Problem: Show that the identity operator from $(C([0,1]),\|\cdot\|_\infty)$ to $(C([0,1]),\|\cdot\|_1)$ is a bounded linear operator, but that the identity map from $(C([0,1]),\|\cdot\|_1)$ to $(C([0,1]),\|\cdot\|_\infty)$ is unbounded.

Attempt: The identity operator, $I$, is such that $I:C([0,1])\to C([0,1])$ where $If=f$ for $f\in C([0,1])$. Let's consider the first part of the problem. Now $I$ is bounded if $\exists M\in\mathbb R^+:\|If\|_1\le M\|f\|_\infty.$ Consider then,


Now, $|f(x)|\le \sup\{|f(x)|:x\in[0,1]\}=\|f\|_\infty$, so that,

$$\int_0^1|f(x)|dx\le\int_0^1\|f\|_\infty dx=\|f\|_\infty\int_0^1 dx=\|f\|_\infty$$

So that we have shown that $\|If\|_1\le1\cdot\|f\|_\infty$, highlighting that $\|I\|_{op}\le1$. Thus the identity operator from $(C([0,1]),\|\cdot\|_\infty)$ to $(C([0,1]),\|\cdot\|_1)$ is a bounded linear operator.

I'm a little unsure on the second part of the problem, where I have tried to proceed in an analogous manner to as before. Consider,


My first thought was to argue that this is greater than or equal to $|f(x)|$. I then thought to say that whilst $f\in C([0,1])$, it need not be bounded. Alternatively, saying that this is greater than or equal to $|f(x)|$, could we say that $|f(x)|=\frac d{dx}\int_0^1|f(x)|dx=\frac d{dx}\|f\|_1$. Then we would have that $\|If\|_\infty\ge\frac d{dx}\|f\|_1$, and argue that in this case $I$ is unbounded since differentiation is unbounded.

Would my differentiation being an unbounded operator argument be valid? I have a feeling there is an easier observation to make; what am I overlooking?


We have the identity map $I$ from $(C([0, 1], \Vert \cdot \Vert_1)$ to $(C[0, 1], \Vert \cdot \Vert_\infty)$; if it is bounded then there exists $0 < C \in \Bbb R$ with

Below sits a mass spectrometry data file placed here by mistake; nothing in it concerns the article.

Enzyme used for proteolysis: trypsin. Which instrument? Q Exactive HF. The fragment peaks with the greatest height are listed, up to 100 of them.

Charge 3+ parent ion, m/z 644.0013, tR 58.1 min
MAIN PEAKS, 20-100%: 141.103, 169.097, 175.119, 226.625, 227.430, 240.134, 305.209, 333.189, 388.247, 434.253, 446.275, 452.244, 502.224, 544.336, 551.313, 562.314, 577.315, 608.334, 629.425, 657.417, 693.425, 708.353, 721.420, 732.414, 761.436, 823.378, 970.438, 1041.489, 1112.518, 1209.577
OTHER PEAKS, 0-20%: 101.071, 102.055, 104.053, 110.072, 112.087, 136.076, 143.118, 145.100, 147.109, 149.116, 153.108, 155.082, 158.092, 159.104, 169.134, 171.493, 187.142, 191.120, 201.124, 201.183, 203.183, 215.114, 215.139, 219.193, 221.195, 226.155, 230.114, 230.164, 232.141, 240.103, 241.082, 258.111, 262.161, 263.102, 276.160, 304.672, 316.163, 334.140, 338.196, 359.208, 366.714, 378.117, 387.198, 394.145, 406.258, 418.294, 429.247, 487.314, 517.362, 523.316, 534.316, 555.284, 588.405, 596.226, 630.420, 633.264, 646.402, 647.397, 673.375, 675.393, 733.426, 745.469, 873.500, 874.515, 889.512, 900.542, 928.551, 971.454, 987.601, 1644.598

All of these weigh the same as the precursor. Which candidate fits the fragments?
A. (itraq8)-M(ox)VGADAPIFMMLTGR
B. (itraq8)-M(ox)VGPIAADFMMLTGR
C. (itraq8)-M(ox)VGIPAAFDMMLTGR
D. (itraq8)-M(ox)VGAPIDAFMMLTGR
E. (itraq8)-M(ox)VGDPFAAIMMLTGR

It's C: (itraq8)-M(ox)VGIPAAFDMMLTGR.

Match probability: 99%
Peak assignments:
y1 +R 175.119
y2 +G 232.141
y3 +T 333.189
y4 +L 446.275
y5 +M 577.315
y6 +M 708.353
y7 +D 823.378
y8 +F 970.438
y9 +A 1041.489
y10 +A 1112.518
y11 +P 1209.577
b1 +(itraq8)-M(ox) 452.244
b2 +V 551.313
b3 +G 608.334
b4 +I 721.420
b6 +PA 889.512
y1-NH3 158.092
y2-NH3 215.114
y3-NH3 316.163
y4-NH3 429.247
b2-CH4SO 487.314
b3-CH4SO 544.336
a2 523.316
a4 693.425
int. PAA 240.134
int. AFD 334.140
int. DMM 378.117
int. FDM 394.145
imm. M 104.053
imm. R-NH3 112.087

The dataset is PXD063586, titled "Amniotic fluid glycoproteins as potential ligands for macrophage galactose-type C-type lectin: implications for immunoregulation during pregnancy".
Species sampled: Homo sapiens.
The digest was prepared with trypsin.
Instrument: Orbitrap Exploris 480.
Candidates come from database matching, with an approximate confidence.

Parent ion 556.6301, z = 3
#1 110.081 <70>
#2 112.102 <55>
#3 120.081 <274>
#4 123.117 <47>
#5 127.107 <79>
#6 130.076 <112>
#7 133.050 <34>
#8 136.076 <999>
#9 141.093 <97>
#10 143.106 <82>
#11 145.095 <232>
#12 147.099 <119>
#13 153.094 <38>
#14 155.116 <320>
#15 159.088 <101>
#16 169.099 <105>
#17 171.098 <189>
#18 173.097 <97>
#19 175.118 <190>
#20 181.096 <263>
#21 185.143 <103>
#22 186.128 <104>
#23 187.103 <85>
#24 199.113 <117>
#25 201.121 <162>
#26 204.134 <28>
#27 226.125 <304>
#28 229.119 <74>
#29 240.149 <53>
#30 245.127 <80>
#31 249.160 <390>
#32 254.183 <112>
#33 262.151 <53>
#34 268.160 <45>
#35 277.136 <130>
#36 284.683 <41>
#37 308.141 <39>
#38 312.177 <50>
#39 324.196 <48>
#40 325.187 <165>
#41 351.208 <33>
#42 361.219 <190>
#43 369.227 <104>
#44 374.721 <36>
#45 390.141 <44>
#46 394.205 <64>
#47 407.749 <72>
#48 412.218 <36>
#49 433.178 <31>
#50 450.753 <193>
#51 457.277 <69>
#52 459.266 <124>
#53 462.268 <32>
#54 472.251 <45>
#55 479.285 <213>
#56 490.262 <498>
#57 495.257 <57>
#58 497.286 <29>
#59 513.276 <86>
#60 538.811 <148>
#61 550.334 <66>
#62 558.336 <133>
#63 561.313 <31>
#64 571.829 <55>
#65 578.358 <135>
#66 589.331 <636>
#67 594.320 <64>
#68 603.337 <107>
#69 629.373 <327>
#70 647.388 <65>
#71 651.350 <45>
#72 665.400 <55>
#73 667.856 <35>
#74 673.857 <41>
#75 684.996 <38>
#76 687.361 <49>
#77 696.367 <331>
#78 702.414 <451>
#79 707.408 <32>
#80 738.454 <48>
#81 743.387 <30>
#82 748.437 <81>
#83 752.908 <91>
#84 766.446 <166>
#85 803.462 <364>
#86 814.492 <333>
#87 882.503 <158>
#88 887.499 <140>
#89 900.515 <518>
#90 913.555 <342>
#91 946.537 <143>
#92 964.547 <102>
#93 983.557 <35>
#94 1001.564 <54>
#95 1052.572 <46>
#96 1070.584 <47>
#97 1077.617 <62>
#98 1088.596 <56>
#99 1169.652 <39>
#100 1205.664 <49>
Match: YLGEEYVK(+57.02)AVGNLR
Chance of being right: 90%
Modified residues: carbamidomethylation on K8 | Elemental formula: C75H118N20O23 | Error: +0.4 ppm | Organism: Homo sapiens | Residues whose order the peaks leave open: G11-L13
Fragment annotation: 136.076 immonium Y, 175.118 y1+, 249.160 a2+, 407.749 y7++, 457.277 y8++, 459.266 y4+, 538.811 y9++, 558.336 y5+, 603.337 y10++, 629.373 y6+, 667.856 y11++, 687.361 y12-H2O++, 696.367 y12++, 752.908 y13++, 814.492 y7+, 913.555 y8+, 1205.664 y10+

$\Vert f \Vert_\infty \le C \Vert f \Vert_1, \; \forall f \in C([0, 1]); \tag 1$

consider the sequence $g_n \in C([0, 1])$, $n \in \Bbb N$, of continuous functions defined by

$g_k(x) = 1 - kx, \; x \in \left [0, \dfrac{1}{k} \right], \tag 2$

$g_k(x) = 0, \; x \in \left [ \dfrac{1}{k}, 0 \right ]; \tag 3$

then for every $k$,

$g_k(0) = 1, \; 0 \le g_k(x) < 1, \; x \in (0, 1]; \tag 4$


$\Vert g_k \Vert_\infty = 1; \tag 5$

on the other hand,

$\Vert g_k \Vert_1 = \displaystyle \int_0^1 \vert g_k(s) \vert \; ds = \int_0^1 g_k(s) \; ds$ $= \int_0^{1/k} (1 - ks)\; ds = \left (s - \dfrac{1}{2}ks^2 \right )_0^{1/k} = \dfrac{1}{2k} \to 0 \; \text{as} \; k \to \infty; \tag 6$

therefore for $k$ sufficiently large the inequality

$\Vert g_k \Vert_\infty \le C \Vert g_k \Vert_1 \tag 7$

fails, viz.:

$1 = \Vert g_k \Vert_\infty > \dfrac{C}{2k} = C \Vert g_k \Vert_1, \tag 8$

which is true for

$k > \dfrac{C}{2}; \tag 9$


$I: (C([0, 1]), \Vert \cdot \Vert_1) \to (C([0, 1]), \Vert \cdot \Vert_\infty) \tag{10}$

cannot be bounded.

  • $\begingroup$ This is a really nice counter example - I'll need to keep it in my back pocket - thanks! $\endgroup$ – Jeremy Jeffrey James Apr 29 '18 at 18:30
  • $\begingroup$ @JeremyJeffreyJames: Thank you sir, and thanks for the "acceptance"! Cheers! $\endgroup$ – Robert Lewis Apr 29 '18 at 18:32

The best way to handle the second part is to build functions $f_n\in C([0,1])$ such that $\|f_n\|_1=1$ while $\|f_n\|_\infty>n$ (or $\|f_n\|>M_n$ for some sequence $M_n\to\infty$). Taking bump functions with successively smaller supports does the trick.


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